Q. A baby 5 weeks old while only on breastmilk developed diarrhea and blood in the stool. A celiac center claimed they had just returned from a conference in Maryland that said it is impossible to have celiac at that age because the body can’t produce antigens at that age. However a different center said the opposite. When I asked the first if a baby could be gluten intolerant through the breastmilk and cause a similar celiac symptoms they said yes but not the classic immune disease disorder. Can you clarify the facts? Other common allergen foods such as nuts, shellfish, milk, eggs and soy have already been eliminated from the diet.
A. Your question is not easy to answer as we lack data on gliadin (gluten protein) levels in breast milk of mothers who have proven celiac disease. One study (Chirdo FG et al Scand J Gastroenterol 1998;33:1186), demonstrated high levels of gliadin and antibodies to it in breast milk of non-celiac mothers. Three days of a gluten-free diet did not lower the levels of gliadin in the milk of 6 mothers. One mother with proven celiac disease on a gluten free diet had no measurable levels of gliadin in her milk. Many other studies have demonstrated that breast feeding actually protects babies from celiac disease, so in this case, another, more common cause of bloody diarrhea in the baby in question needs to be found. I suggest that you take the baby to a pediatric gastroenterologist to disclose the cause and arrive at specific treatment. What we do know is that the baby has only a 10% chance of getting the disease if either parent has it, and that the introduction of gluten in the diet before four months will lead to an increase in tissue transglutaminase, but that usually does not translate into major disease until development becomes more obvious, and will present as behavioral abnormalities such as learning disorders, neurological problems such as seizures, and decreased weight for height. Again, bloody diarrhea at five weeks is not celiac disease.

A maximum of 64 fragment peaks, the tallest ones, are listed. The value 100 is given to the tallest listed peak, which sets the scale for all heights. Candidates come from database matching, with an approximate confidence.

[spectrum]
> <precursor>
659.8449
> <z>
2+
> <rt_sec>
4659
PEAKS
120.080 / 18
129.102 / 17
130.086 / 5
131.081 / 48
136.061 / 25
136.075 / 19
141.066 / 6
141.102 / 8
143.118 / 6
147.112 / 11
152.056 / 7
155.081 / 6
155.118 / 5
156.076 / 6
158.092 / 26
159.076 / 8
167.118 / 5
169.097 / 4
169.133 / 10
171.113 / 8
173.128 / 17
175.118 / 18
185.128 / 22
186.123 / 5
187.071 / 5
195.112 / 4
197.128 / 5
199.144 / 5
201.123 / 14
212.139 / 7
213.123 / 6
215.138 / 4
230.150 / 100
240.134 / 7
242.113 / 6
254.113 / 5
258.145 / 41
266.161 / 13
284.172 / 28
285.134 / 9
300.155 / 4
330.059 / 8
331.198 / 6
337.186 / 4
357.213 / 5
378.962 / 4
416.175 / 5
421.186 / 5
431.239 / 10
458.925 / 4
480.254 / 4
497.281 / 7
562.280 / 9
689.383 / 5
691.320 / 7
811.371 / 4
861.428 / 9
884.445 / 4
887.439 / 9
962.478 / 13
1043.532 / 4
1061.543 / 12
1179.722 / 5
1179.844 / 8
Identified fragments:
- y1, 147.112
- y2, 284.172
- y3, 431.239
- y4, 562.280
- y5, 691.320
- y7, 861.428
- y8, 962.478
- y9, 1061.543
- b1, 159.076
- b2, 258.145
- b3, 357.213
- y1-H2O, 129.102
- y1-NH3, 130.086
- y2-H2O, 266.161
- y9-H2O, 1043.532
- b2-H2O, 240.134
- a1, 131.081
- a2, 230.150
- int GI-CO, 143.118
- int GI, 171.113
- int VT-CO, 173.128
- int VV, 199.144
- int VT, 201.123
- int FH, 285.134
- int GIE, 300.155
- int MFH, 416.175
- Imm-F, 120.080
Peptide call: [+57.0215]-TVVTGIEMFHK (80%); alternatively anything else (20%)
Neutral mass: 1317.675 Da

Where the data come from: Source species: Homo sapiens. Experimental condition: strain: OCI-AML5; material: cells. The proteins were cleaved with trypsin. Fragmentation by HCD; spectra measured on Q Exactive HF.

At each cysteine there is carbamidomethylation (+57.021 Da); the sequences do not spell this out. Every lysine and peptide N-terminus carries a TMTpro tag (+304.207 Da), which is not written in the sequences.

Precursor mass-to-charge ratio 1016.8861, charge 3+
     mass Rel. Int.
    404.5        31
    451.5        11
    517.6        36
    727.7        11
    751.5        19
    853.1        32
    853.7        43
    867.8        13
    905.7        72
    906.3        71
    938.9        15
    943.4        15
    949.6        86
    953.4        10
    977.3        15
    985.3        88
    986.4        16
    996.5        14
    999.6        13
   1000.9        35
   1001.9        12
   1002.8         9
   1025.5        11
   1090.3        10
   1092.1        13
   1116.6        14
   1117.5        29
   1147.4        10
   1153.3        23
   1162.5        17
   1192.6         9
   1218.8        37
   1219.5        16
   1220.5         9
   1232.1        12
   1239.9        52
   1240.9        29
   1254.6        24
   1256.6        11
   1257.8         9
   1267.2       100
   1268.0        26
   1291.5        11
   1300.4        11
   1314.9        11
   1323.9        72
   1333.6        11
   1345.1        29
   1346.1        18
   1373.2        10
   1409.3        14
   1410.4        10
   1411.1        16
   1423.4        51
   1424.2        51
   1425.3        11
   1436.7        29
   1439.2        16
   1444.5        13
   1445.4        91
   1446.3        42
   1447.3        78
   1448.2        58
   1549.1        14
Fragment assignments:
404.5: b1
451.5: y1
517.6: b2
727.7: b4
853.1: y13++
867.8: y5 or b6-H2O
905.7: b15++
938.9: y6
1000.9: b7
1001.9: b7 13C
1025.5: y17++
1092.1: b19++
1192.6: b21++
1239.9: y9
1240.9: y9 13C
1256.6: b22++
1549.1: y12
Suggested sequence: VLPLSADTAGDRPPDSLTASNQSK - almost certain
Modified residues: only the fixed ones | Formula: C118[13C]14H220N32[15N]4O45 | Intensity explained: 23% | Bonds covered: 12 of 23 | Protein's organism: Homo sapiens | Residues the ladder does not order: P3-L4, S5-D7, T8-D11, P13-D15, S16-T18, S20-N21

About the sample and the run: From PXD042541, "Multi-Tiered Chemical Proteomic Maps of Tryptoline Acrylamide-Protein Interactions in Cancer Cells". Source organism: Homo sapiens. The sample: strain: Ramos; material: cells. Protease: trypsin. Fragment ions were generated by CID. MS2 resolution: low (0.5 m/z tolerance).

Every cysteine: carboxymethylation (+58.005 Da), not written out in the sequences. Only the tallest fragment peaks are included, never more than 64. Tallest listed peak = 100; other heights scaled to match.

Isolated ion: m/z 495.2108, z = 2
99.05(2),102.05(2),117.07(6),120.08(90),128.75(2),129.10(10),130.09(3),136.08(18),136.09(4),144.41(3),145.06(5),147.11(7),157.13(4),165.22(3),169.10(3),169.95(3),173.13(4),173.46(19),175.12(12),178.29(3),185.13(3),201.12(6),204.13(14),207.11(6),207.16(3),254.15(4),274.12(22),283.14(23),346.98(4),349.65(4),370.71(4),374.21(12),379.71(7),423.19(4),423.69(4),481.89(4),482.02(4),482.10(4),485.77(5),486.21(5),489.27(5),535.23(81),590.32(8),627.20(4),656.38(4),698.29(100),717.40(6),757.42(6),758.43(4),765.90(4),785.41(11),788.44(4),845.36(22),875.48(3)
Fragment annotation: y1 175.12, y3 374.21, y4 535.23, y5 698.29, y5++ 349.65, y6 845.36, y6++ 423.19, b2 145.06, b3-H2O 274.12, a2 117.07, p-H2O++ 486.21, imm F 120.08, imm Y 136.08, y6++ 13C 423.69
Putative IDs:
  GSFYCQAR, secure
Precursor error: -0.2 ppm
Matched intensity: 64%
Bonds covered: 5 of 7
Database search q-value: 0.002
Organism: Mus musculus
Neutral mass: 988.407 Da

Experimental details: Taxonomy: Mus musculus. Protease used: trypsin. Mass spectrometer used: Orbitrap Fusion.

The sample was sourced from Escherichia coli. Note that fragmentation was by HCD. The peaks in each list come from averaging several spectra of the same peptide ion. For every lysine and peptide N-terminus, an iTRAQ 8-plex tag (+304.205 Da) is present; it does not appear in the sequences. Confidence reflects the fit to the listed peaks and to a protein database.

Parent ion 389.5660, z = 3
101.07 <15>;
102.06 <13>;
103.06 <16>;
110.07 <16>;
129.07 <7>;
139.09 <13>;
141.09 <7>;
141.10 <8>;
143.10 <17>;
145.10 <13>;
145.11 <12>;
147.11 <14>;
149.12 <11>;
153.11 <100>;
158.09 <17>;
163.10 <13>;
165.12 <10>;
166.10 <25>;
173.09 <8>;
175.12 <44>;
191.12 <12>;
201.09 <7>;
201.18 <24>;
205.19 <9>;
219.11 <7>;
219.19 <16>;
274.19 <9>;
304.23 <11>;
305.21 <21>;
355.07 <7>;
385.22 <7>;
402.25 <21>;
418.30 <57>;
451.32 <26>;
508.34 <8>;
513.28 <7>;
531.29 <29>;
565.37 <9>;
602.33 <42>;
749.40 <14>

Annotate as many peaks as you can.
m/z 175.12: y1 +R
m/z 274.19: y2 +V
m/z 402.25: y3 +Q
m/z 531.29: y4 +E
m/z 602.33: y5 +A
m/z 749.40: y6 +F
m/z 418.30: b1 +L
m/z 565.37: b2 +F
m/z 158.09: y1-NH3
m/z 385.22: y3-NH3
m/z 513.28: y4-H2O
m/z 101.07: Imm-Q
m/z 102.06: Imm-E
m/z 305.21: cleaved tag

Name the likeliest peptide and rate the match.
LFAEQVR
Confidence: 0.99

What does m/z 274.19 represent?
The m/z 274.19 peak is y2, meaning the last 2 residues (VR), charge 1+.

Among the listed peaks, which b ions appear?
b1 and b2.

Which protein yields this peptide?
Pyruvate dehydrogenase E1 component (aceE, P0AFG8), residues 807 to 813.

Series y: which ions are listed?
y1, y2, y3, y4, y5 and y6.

Health and happiness,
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